The inaugural edition of Rural Tourism Day brought together champions of the segment, who suggested implementing Gandhi’s ideals of village sufficiency in full earnest. They insisted on harnessing the innate potential of rural India in arts and crafts, cultural uniqueness, and authenticity to provide the populace with tangible gains on economic and social fronts. Rural tourism was a sure shot way of achieving these aspirations, the general sense indicated. Excerpts from the discussion chaired by Former Union Minister Natwar Singh, involving Laila Tyabji and Jose Dominic. The event was organised by ITRHD which is headed by S K Misra, former principal secretary to the PM as the Chairperson.
The importance of rural tourism in reviving the fast-dissipating tangible and intangible heritage, equally aiding the growth of rural areas as new “power centres” of the country was the centre of discourse at the inaugural Rural Tourism Day. Coinciding with the 150th birth anniversary of Mahatma Gandhi, ITHRD’s idea of celebrating the Gandhi’s martyrdom day as Rural Tourism Day was a tribute to Gandhi’s idea of rural upliftment and skill development at grassroots, S K Misra, former principal secretary to the PM and Chairman ITHRD said. Focus on rural tourism and cultural tourism were important to showcase “real India” to visitors from the world over that resided in the villages, he argued. He also informed that ITHRD had kick-started several projects in six different states and gave a brief overview of the organisation’s initiative. “We have accelerated community development by establishing a private school, music academy and women’s empowerment programs, training and developing local leadership, and local-level infrastructural development,” S K Misra noted. IHRTD’s “small number of involvements” in projects had shown there was “enormous potential” and benefits that followed after involving communities in developing tourism and infra justified a more vigorous effort in the rural areas, he asserted.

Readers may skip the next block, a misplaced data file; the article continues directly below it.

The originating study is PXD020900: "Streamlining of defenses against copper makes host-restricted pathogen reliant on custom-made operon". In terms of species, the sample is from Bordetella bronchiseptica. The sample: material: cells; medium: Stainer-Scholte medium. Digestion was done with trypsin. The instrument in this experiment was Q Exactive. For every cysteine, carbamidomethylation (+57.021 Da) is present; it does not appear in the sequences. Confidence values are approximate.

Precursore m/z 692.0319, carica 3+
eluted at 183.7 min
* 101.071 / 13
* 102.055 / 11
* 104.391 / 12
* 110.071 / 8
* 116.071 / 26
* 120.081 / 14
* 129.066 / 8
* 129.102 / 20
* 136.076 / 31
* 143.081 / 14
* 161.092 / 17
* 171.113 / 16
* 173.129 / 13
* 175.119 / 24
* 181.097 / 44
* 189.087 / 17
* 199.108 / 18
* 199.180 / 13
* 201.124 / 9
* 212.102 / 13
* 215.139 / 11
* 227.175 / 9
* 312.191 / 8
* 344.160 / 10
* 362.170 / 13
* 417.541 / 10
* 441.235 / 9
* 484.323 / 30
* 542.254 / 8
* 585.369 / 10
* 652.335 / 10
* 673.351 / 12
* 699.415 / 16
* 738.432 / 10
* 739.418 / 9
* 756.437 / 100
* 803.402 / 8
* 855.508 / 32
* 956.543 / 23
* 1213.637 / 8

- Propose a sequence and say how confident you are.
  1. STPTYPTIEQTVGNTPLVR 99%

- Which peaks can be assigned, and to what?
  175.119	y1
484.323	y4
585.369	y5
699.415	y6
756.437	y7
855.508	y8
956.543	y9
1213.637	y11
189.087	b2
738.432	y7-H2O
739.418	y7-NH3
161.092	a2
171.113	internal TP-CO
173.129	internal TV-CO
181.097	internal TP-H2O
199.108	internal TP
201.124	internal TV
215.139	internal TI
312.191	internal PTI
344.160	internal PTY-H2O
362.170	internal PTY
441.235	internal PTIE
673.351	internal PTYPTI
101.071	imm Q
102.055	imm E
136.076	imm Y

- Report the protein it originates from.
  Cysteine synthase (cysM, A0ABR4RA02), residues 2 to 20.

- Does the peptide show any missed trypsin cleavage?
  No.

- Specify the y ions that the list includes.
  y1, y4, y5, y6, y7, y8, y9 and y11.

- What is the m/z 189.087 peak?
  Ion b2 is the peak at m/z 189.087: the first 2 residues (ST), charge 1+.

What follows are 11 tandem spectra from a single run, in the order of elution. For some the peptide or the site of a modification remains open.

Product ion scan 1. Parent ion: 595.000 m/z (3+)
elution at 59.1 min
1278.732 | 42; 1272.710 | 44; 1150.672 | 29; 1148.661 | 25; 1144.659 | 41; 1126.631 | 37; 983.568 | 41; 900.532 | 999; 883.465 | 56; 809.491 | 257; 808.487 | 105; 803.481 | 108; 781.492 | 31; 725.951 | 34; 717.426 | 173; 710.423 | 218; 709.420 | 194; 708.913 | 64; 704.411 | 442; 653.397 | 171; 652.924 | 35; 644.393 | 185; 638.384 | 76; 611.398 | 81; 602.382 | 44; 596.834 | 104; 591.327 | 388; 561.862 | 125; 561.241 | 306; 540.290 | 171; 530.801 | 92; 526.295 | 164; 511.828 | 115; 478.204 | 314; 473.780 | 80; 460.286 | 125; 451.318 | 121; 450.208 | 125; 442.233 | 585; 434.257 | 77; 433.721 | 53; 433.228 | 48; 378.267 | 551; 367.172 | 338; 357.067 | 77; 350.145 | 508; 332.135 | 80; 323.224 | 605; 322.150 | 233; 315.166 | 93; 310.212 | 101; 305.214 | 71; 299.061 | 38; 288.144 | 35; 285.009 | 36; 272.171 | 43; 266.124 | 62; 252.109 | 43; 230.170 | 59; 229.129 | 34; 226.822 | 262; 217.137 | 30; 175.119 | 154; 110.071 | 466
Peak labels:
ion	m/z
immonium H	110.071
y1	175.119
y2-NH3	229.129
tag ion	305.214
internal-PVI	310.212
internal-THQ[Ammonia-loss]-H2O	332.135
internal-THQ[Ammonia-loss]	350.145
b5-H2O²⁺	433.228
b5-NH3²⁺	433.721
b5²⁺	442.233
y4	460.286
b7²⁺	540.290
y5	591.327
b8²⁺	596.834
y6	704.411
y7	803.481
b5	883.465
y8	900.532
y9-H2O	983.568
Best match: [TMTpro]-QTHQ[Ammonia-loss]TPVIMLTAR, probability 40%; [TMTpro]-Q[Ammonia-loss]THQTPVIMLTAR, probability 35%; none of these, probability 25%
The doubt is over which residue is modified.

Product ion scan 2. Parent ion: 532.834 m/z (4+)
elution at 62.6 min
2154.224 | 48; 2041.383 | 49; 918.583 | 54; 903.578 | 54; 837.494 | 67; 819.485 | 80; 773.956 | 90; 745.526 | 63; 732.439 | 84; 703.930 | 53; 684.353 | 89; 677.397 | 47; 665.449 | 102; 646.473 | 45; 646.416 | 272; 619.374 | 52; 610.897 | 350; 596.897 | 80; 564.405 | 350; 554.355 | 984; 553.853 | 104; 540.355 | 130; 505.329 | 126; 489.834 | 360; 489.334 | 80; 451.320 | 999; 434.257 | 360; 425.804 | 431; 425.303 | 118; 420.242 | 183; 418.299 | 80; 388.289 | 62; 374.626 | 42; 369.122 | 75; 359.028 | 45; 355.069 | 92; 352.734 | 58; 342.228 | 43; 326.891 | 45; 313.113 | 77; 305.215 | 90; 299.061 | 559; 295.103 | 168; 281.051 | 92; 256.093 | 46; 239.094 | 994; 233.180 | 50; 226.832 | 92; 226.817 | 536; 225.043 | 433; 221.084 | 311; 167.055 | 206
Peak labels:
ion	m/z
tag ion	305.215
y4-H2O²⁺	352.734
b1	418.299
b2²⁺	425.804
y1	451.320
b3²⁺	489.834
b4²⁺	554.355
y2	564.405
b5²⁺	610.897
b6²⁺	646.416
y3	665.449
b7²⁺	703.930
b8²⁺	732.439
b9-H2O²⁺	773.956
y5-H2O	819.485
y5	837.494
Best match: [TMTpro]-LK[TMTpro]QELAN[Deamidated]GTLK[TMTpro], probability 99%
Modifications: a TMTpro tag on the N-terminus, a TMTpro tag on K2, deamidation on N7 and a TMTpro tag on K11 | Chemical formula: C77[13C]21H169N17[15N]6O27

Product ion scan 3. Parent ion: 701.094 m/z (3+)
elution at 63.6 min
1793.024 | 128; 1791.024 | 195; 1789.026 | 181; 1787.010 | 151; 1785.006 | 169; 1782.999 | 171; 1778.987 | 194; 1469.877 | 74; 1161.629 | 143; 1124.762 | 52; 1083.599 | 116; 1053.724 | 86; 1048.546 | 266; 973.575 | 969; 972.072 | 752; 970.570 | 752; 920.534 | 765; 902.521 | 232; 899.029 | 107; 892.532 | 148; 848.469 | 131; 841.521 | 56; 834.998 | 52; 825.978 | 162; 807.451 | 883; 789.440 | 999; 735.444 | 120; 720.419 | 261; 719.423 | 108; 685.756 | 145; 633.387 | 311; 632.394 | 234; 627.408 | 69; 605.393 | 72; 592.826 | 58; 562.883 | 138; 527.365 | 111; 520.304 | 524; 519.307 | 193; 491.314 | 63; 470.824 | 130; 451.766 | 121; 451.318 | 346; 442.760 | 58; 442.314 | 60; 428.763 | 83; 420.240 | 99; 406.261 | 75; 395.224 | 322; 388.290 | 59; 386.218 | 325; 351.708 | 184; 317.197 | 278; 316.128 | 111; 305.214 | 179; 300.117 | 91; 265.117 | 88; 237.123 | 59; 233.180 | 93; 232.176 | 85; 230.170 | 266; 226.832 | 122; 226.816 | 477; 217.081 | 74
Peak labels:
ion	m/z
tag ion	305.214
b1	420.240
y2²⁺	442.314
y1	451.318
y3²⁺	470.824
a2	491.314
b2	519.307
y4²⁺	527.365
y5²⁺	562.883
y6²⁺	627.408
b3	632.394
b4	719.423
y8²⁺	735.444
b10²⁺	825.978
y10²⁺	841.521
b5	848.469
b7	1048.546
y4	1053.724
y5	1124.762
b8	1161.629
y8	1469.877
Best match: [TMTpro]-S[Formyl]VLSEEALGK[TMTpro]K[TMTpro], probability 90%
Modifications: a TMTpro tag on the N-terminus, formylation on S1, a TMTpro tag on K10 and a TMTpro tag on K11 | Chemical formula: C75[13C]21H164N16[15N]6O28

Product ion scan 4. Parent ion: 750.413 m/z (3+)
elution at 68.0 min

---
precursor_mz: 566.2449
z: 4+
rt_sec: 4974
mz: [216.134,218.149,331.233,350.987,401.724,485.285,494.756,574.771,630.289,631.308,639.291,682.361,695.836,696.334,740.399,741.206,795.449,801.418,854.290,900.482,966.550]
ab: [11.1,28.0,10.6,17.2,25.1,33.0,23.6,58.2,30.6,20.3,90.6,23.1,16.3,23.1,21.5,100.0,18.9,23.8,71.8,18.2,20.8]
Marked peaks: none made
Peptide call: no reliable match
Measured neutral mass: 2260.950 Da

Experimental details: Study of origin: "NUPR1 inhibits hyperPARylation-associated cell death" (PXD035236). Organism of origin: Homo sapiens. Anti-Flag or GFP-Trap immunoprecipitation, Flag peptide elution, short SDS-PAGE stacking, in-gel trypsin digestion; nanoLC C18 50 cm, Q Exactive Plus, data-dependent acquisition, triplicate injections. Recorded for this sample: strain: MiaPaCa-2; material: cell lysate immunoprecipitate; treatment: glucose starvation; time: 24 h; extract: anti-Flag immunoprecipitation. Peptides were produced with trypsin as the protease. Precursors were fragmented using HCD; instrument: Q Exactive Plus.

Jose Dominic, Founder of CGH Earth, gave a rather descriptive presentation highlighting the hospitality industry’s crucial role in driving local employment, community development and participatory growth. CGH Earth’s foray in the ecologically pristine Bangaram Island was a challenge but had turned out to be an opportunity to drive local-centric and environmentally responsible tourism, he shared, recounting his earliest major project. He noted that the learning helped the company put in place ingenious ways of preserving the local traditions and customs, in many consequent projects, most notably in Kerala – where a king’s palace, because rules forbidding the use of slippers and meat, was turned appropriately into an Ayurveda-specific centre. Measures such as rain-water harvesting to use only recycled water, an overwhelming share of employment to locals and embracing local material in construction had turned out to be a mutually benefitting scenario for the company and locals alike, Jose Dominic said.
Social worker and one of the founders of Dastakar (a Delhi-based non-profit organisation), Laila Tyabji observed that Gandhi’s ideals of self-sufficient villages needed to be given utmost importance. She drew parallels between India and countries such as Thailand and Indonesia which had done “so much more” for their limited crafts and arts, rueing that India having so much more to offer was “short-sighted.” The colourful and vibrant local communities across the Indian villages were the reason drawing in visitors and were increasingly “taking matters into their own hands” to drive tourism for the lack of institutional support, she observed. On the road ahead, she batted for implementing Gandhi’s ideals for rural upliftment and suggested that India was truly missing his presence at a time when rural distress was visible.
Former Union Minister Natwar Singh, who anchored the session was at his characteristic witty best. He admitted that he was ill-equipped to chair the session, adding that he was not a modest man and making an honest observation.